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The Japanese super-tank of WWII, it would have had a crew of 11 & weighed 100 tons

Ian Harvey

During World War II, there was a major arms race between all the major players for the production of a super-heavy tank.  At the time it was thought that the Japanese had no intention of manufacturing such a vehicle, but recently uncovered literature negates those claims.

In August 1939, the Soviet Red Army and the Japanese fought a major tank battle, the Battle of Khalkhin Gol, on the Mongolian border.  This battle was a decisive defeat for the Japanese, but it taught them two important things.  The first was that Japan needed to turn away from fighting Russia and cast their eyes upon what they thought was a weaker opponent in America.  The second realization was that the existing Japanese battle tanks, the light Type 95 Ha-Go and the medium weight Type 97 Chi-Ha, were insufficient to take on any of the Allied forces.  The following year a Colonel from the Army Ministry in Japan, Hideo Iwakuro, ordered the Engineering Division of the Imperial Army to develop a super heavy tank.  The basic design parameter issued by the Colonel was that it must be twice as heavy as the Type 95, or around 26 tons.

The engineers set to work and produced a prototype by the end of the same year.  This tank weighed 100 tons, needed eleven men to operate it, and came equipped with a formidable arsenal.  It had a 105mm cannon for its main armament; the vehicle could carry well over one hundred rounds for this cannon.  It also carried a 75mm cannon and a lighter 7.7mm machine gun.  The frontal section of the tank was protected by 75mm of thick steel armour, not including a second 75mm plate that could be attached to provide additional protection.  The sides and back of the tank were made of 35mm steel plate with another 35mm plate available for additional protection.

The Japanese had gone against conventional wisdom and outfitted the tank with multiple turrets.  The British and the Soviets, having experienced the limitations of multiple turrets, had dispensed with this layout for their main battle tanks in favour of a single turret, but the Japanese seemed to favour the multi-turret approach and maintained this design in the super heavy tanks.

The 100-ton tank proved to be a dismal failure during field trials, as deploying the vehicle was impossible.  The tank sank over a meter into the ground when it was driven off the concrete platform.  The ground at the test location was wet and rather soft; the smallest degree of vehicle rotation caused the tank to dig itself into the ground, and the road wheels to slip from the tracks.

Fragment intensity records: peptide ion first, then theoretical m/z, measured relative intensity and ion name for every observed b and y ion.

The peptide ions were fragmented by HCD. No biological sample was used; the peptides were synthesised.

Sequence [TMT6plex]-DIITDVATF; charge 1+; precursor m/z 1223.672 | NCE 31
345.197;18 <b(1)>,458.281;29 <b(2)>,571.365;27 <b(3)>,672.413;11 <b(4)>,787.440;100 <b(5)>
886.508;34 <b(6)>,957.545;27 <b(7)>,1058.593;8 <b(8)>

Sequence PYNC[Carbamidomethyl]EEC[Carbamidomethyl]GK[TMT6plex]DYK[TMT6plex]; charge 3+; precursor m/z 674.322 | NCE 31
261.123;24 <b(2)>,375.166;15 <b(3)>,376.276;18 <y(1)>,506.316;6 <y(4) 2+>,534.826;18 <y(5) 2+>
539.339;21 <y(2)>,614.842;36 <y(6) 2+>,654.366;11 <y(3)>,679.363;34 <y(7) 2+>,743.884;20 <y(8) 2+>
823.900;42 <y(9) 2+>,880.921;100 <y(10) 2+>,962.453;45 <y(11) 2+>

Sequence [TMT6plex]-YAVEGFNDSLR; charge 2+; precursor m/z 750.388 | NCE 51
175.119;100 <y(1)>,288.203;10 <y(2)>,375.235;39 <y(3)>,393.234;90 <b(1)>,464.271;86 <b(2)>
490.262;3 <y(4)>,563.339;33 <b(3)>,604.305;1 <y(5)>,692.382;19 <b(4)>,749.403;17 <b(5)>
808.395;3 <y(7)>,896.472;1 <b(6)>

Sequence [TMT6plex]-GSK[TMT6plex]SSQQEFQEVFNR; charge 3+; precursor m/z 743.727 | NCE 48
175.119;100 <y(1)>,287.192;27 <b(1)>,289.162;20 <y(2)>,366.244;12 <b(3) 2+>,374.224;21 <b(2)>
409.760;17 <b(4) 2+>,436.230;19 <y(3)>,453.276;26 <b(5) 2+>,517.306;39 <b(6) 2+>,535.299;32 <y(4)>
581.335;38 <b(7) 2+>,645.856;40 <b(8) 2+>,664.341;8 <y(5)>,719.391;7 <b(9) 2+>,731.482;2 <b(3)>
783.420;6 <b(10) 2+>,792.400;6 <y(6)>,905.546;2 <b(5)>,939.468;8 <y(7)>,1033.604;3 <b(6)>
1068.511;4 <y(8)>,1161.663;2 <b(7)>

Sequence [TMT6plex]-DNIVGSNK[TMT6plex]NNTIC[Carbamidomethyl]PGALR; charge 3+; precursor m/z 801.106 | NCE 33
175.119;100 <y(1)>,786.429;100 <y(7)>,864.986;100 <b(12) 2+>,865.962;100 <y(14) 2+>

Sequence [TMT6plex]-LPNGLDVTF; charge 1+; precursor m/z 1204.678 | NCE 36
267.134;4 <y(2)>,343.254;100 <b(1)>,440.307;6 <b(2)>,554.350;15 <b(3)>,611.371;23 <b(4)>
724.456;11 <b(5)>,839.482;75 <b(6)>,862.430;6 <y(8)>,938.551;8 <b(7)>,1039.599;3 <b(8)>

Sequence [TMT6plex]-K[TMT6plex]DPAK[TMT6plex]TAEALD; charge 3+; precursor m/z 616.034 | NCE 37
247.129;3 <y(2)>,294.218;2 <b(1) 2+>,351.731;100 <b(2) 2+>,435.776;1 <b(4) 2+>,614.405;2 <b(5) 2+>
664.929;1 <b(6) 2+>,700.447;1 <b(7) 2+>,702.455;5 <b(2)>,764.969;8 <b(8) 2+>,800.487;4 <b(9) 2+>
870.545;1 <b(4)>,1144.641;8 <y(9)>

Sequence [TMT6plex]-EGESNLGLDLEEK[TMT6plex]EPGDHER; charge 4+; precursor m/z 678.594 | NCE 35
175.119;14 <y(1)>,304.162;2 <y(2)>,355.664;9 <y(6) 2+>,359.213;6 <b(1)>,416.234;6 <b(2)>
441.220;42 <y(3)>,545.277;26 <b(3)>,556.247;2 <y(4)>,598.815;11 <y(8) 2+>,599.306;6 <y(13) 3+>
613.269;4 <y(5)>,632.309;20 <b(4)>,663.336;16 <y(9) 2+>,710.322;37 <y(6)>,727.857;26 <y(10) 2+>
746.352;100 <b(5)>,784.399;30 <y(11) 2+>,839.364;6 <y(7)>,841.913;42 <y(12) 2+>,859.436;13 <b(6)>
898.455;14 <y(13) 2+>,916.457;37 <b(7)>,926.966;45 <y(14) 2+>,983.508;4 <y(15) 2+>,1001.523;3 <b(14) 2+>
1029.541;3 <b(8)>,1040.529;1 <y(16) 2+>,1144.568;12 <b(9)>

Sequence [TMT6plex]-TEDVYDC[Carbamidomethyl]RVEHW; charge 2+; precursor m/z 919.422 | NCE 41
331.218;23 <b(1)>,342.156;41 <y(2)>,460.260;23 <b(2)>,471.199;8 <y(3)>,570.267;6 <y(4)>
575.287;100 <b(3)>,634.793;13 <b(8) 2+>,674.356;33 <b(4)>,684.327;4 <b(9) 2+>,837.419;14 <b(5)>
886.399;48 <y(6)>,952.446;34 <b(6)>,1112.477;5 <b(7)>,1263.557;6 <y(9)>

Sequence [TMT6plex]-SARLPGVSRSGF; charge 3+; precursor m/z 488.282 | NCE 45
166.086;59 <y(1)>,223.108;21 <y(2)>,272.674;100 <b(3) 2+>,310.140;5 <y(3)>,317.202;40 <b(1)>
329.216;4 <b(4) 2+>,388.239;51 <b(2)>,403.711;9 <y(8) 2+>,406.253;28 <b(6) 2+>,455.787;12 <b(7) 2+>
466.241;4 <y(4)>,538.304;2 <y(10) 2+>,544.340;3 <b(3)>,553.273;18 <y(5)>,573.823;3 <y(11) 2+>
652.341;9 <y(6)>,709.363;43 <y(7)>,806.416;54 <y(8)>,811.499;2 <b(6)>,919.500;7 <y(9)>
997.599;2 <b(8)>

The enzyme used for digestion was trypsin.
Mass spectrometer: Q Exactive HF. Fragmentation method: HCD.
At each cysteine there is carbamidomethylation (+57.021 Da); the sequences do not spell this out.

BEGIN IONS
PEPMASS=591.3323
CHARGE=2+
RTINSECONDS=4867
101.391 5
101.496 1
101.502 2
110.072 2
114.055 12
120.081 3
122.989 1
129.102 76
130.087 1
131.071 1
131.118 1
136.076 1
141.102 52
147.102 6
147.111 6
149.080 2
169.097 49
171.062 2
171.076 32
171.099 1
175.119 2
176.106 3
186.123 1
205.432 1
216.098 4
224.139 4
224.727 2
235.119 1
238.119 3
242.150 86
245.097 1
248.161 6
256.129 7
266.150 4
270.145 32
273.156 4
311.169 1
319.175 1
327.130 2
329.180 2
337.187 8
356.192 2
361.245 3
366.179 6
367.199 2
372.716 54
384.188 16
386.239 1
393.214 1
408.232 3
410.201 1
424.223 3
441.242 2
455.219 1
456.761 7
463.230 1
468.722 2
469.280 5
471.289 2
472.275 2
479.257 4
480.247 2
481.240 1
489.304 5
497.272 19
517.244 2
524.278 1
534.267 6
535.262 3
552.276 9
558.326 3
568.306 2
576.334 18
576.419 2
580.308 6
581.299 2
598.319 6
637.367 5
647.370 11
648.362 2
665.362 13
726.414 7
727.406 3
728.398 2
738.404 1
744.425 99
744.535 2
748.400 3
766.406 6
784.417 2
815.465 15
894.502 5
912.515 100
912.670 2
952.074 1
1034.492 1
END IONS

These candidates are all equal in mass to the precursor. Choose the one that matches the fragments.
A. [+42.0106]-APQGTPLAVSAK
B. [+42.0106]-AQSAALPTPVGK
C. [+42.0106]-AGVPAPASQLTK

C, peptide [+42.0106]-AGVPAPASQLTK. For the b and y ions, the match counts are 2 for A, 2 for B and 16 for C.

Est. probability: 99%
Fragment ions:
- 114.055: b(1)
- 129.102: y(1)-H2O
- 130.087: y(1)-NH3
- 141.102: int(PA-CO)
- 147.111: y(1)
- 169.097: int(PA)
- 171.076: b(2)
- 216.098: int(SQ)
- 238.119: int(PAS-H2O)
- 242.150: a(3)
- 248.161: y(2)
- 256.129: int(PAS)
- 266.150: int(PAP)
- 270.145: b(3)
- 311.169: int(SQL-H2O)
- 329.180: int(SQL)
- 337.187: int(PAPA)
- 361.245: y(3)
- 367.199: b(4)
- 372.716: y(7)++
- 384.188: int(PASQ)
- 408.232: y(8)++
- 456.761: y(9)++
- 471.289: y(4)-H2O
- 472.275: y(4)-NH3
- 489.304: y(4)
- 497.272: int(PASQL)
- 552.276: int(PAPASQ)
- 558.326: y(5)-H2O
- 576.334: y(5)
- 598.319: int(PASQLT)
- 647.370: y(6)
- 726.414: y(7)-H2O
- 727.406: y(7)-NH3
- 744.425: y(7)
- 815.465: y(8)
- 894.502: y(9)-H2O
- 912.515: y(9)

Blueprints and work diaries of a phantom 150-ton super-heavy tank that was ordered by the Imperial Japanese Army during WWII. source
Blueprints and work diaries of a phantom 150-ton super-heavy tank that was ordered by the Imperial Japanese Army during WWII. source

When the tank was driven on the concrete road, bits of the tracks were ripped off, and again the road wheels slipped out, causing the concrete to be ripped up. The weight of the vehicle was simply too much for its suspension; travelling over uneven terrain, the normal venue for a battlefield tank, was impossible.   A tarpaulin was pulled over the vehicle, the blueprints were destroyed or lost, and the prototype was abandoned and later scrapped.

Later the Japanese once again launched into the development of a super-heavy tank.  They had literature on the German tank, “Maus” and, inspired by this vehicle, the Imperial Army approached Mitsubishi Heavy Industries in 1944 to begin work on a Japanese equivalent.   The tank was dubbed the “O-I” meaning “large one.”

This new tank was designed with a length of 10 meters, a width of 4.2 meters, and a height of 4 meters.  It had one main turret carrying a 105 mm cannon, adapted from Japanese field cannon, with several secondary turrets for smaller calibre weapons.  The main turret and the front were equipped with 200 mm of armor, with 150 mm of armor at the rear.  The sides carried lighter 110 mm armor.  The vehicle was boxy in shape and was powered by two V12 petrol-fuelled engines installed at the rear of the vehicle.   It would have weighed around 120 tons, and it rode above newly designed 750 mm tracks driven by eight wheels.

Opinions vary on the effectiveness of this vehicle but the general consensus is that it would have been the proverbial sitting duck on the battlefields of World War II.  It would have dragged itself around the field and, without protection from lighter tanks or infantry, it would have been overrun by the enemy or blasted from the earth by attack aircraft.  Development of this tank was abandoned in 1945 before the design was even finalized.

Ian Harvey

Ian Harvey is one of the authors writing for The Vintage News